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What is PHP doing?

Note: This article was originally published at Planet PHP on 13 July 2012.
Planet PHP

What is PHP doing?

London, UK Friday, July 13th 2012, 09:42 BST

Sometimes when you have a long running PHP script, you might wonder what the hell it is doing at the moment. There are a few tools that can help you to find out, without having to stop the script. Some of these work only on Linux.


The first tool that you can use is strace. strace is a tool that traces system calls. System calls are made by PHP for reading/writing from/to the network and/or files; this also includes reading and writing to databases over the network or Unix domain sockets. strace will also show other system calls such as time. You can use strace by running something like:

strace -p

The processid you can figure out by running ps aux | grep php and then guessing the correct one from the list - probably the one that uses 100% CPU time. It is also possible to run strace directly with your program's arguments:

strace php yourscript.php

You can even restrict the output to only show certain system calls. With the following command it will only show the open and close system calls:

strace -e open,close php yourscript.php

The output of that last call, with the yourscript.php file not existing, has the following bits in it:

... open("/lib/x86_64-linux-gnu/", O_RDONLY) = 3 close(3) = 0 open("/etc/services", O_RDONLY|O_CLOEXEC) = 3 close(3) = 0 open("/sys/devices/system/cpu", O_RDONLY|O_NONBLOCK|O_DIRECTORY|O_CLOEXEC) = 3 close(3) = 0 open("yourscript.php", O_RDONLY) = -1 ENOENT (No such file or directory) Could not open input file: yourscript.php

It is also very useful to find out which php.ini files PHP is trying to load:

strace -e open php yourscript.php 2&1 | grep php.ini

Grepping needs to be done for the stderr file descriptor, hence the slightly cryptic 2&1 | grep php.ini.

In my case, running this shows:

derick@whisky:/tmp$ strace -e open php yourscript.php 2&1 | grep php.ini open("/usr/local/php/5.3dev/bin/php.ini", O_RDONLY) = -1 ENOENT (No such file or directory) open("/usr/local/php/5.3dev/lib/php.ini", O_RDONLY) = 3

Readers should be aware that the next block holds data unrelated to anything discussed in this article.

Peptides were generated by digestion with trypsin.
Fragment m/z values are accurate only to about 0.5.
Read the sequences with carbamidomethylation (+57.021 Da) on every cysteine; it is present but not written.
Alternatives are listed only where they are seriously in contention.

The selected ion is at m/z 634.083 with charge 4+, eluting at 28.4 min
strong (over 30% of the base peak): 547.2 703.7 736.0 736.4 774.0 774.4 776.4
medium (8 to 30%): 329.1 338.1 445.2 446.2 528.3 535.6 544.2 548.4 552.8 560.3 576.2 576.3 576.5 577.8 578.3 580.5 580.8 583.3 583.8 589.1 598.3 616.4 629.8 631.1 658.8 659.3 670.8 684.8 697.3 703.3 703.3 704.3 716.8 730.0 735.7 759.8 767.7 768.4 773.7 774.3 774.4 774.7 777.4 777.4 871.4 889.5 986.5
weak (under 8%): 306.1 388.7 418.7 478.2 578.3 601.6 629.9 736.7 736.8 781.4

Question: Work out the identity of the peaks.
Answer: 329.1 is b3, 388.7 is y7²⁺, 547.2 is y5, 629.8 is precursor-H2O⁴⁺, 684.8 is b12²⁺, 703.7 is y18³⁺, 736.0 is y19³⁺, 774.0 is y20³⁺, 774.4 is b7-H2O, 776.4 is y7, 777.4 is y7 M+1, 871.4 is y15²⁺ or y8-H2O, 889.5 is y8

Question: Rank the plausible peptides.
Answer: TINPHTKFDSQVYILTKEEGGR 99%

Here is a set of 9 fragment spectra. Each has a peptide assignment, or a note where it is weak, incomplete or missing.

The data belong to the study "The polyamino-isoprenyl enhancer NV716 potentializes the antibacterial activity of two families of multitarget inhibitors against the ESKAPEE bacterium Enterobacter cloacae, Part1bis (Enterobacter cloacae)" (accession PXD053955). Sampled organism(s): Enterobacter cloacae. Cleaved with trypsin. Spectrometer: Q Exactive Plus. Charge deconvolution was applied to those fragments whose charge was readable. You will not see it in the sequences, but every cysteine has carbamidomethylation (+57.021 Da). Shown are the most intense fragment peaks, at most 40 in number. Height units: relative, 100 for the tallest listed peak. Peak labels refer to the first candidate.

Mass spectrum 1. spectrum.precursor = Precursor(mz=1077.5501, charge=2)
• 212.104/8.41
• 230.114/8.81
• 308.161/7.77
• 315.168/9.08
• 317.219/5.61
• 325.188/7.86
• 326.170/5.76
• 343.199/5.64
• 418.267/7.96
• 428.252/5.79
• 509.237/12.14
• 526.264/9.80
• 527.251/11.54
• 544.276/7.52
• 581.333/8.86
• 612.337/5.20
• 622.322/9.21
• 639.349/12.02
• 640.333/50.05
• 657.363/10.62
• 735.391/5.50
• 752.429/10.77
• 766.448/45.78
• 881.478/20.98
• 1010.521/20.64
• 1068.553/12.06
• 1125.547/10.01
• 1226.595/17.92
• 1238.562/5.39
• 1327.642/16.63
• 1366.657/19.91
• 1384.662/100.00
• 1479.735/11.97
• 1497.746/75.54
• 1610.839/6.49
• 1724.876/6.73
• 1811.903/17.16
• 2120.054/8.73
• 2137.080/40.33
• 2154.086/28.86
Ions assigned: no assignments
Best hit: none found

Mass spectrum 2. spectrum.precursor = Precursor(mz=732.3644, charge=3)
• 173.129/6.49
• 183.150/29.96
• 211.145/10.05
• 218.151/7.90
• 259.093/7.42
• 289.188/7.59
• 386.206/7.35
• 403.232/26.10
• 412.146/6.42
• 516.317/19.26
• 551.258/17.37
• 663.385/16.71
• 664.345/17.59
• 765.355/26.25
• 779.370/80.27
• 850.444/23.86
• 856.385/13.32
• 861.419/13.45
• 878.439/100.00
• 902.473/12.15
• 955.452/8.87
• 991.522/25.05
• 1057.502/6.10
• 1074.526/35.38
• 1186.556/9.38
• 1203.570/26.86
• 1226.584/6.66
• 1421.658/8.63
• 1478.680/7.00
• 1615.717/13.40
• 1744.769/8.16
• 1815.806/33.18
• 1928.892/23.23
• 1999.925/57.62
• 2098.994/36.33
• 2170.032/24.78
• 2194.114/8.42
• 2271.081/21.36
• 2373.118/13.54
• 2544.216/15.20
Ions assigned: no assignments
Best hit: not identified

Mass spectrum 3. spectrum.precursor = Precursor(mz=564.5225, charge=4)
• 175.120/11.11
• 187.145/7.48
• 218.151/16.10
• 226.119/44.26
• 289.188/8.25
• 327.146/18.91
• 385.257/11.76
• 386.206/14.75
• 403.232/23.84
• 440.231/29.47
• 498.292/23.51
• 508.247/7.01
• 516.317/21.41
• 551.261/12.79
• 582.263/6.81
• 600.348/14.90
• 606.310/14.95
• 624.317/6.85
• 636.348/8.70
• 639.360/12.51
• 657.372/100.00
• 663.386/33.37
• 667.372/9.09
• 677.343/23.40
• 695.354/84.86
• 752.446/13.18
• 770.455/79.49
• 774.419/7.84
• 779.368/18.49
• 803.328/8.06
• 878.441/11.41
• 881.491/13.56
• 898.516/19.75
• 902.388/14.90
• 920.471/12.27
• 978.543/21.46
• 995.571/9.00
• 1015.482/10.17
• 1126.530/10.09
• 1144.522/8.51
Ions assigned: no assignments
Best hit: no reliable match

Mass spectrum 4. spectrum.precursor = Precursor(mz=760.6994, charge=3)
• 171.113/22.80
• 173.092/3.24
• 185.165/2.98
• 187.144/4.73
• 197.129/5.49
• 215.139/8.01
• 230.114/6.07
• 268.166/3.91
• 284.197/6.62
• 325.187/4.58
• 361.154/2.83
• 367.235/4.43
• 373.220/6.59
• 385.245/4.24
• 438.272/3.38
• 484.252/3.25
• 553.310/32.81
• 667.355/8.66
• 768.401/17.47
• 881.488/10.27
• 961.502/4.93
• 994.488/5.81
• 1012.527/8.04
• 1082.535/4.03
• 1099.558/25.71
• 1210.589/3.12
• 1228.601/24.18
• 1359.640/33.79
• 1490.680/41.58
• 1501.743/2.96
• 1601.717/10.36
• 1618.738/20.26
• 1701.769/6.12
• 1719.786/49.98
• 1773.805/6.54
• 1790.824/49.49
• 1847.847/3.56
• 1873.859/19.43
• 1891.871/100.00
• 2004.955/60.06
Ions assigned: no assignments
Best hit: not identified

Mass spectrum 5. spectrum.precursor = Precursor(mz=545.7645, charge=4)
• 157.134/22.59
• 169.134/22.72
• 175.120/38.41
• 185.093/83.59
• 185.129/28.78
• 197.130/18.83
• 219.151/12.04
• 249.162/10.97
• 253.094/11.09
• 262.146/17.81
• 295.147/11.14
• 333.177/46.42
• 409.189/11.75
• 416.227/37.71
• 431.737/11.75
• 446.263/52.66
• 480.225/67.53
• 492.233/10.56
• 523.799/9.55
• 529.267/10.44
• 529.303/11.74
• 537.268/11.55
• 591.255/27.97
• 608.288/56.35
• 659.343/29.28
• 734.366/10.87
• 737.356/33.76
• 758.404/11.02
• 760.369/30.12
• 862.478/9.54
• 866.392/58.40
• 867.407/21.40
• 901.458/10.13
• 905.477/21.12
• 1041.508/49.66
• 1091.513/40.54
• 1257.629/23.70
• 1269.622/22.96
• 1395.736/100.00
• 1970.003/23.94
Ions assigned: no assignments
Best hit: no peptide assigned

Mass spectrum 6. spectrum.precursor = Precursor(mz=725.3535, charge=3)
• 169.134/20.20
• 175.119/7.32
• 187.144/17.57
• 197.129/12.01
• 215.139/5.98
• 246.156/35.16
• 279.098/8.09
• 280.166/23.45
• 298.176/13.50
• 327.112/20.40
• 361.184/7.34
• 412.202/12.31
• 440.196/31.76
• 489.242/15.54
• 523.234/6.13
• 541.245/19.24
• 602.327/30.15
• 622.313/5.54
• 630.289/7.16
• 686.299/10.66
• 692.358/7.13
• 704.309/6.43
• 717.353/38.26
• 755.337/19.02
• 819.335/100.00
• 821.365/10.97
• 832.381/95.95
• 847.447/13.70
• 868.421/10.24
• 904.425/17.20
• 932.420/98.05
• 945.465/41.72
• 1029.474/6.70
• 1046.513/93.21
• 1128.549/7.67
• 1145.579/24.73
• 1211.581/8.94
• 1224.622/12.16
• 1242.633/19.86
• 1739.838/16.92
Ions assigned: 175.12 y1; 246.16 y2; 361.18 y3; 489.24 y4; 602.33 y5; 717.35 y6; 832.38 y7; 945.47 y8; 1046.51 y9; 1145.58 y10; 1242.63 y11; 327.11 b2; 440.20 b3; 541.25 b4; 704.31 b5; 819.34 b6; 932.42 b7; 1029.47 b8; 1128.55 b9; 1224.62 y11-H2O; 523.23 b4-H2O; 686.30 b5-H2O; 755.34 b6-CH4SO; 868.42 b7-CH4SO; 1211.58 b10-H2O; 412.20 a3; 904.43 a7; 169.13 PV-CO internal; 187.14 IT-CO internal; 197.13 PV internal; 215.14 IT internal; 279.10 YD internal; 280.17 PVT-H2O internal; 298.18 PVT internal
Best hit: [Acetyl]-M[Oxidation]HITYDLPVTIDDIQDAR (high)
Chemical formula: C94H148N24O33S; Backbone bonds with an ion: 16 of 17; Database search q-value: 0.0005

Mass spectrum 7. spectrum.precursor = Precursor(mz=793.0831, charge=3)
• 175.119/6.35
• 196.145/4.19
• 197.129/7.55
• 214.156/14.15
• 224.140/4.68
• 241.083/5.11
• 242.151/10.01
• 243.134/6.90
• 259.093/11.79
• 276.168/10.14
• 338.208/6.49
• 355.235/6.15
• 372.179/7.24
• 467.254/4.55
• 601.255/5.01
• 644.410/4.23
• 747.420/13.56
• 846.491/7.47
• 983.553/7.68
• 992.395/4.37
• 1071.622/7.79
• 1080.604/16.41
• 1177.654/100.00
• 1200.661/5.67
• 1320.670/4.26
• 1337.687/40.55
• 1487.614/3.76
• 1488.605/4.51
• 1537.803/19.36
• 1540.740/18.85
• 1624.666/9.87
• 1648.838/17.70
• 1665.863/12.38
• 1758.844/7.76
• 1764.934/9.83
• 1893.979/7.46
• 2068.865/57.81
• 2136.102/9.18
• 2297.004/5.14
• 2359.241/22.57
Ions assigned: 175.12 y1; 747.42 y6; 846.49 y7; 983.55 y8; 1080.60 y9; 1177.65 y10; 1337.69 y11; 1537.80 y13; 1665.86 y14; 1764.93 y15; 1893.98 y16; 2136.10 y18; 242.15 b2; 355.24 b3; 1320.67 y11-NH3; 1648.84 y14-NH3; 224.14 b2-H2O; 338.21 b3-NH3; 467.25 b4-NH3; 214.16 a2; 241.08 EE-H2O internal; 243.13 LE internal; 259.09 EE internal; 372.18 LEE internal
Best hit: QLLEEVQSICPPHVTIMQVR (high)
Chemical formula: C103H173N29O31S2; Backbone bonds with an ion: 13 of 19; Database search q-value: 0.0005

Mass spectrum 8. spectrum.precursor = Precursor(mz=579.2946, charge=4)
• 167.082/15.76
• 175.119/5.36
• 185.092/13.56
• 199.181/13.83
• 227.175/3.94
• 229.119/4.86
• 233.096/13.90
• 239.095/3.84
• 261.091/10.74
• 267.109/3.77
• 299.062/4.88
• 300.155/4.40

The ltrace tool can be run and used in the same way as strace, and will tell you which intra-library functions are being called. It produces a lot more information than strace but it should give a good hint of all the C-library functions that are being called. Not as useful as strace though.


If neither strace or ltrace produce any output, it's likely that your script or extension is doing lots of computing. To then figure out in which PHP function your script currently is, you can use the gdb tool.

gdb-the GNU debugger-is a general purpose debugger for C/C++ applications and provides the same functions as Xdebug provides for PHP script debugging. Again, you can either run gdb with new arguments, and then type on the (gdb) prompt run:

gdb --args php yourscript.php (gdb) run

Or with an already running process and then running cont on the prompt:

gdb -p (gdb) cont

Once the script gets to a state in which you are interested to see what it is doing, you can press Ctrl-C. At that moment you come back at the (gdb) prompt where you can run bt to get a list of all the C-level functions that PHP has been calling. For example:

^C Program received signal SIGINT, Interrupt. xdebug_execute (op_array=0x1f03b00) at /home/derick/dev/php/xdebug/xdebug.c:1409 1409 zval_ptr_dtor(EG(return_value_ptr_ptr)); (gdb) bt #0 xdebug_execute (op_array=0x1f03b00) at /home/derick/dev/php/xdebug/xdebug.c:1409 #1 0x000000000099d9a2 in zend_do_fcall_common_helper_SPEC (execute_data=0x7f3dec906090) at /home/derick/dev/php/php-src-git/branches/PHP_5_3/Zend/zend_vm_execute.h:344 #2 0x00000000009a1cb7 in ZEND_DO_FCALL_SPEC_CONST_HANDLER (execute_data=0x7f3dec906090)

Truncated by Planet PHP, read more at the original (another 2631 bytes)